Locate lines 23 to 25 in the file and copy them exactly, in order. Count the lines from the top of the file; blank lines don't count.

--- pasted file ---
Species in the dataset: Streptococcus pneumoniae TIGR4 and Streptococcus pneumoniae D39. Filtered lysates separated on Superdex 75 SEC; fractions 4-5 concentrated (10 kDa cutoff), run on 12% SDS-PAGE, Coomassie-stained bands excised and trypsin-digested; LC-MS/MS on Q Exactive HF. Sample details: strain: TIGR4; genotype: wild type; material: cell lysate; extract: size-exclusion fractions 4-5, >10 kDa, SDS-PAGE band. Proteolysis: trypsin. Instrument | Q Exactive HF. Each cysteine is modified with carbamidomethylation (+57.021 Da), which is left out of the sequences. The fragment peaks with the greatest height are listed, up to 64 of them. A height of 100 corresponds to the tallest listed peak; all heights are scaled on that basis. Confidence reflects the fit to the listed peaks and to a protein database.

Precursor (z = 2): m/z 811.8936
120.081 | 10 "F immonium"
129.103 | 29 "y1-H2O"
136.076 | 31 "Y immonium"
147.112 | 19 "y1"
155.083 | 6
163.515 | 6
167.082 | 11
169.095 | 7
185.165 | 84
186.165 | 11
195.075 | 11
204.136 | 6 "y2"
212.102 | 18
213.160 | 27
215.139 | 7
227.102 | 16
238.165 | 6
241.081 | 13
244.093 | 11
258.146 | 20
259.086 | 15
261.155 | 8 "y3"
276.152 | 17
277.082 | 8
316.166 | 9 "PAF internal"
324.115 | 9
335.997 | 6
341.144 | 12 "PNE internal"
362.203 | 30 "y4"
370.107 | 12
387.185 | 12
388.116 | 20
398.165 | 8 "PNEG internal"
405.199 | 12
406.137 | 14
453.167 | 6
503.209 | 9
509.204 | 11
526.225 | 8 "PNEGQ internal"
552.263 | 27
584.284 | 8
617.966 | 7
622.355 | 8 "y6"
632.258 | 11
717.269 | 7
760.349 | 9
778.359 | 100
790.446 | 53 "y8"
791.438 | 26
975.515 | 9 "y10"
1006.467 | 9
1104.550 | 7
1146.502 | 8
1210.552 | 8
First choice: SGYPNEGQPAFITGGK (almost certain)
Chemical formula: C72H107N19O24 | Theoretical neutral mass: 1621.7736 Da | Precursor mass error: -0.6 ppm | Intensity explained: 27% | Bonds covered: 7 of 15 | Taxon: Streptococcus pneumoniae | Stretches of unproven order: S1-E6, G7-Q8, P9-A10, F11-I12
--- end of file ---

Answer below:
259.086 | 15
261.155 | 8 "y3"
276.152 | 17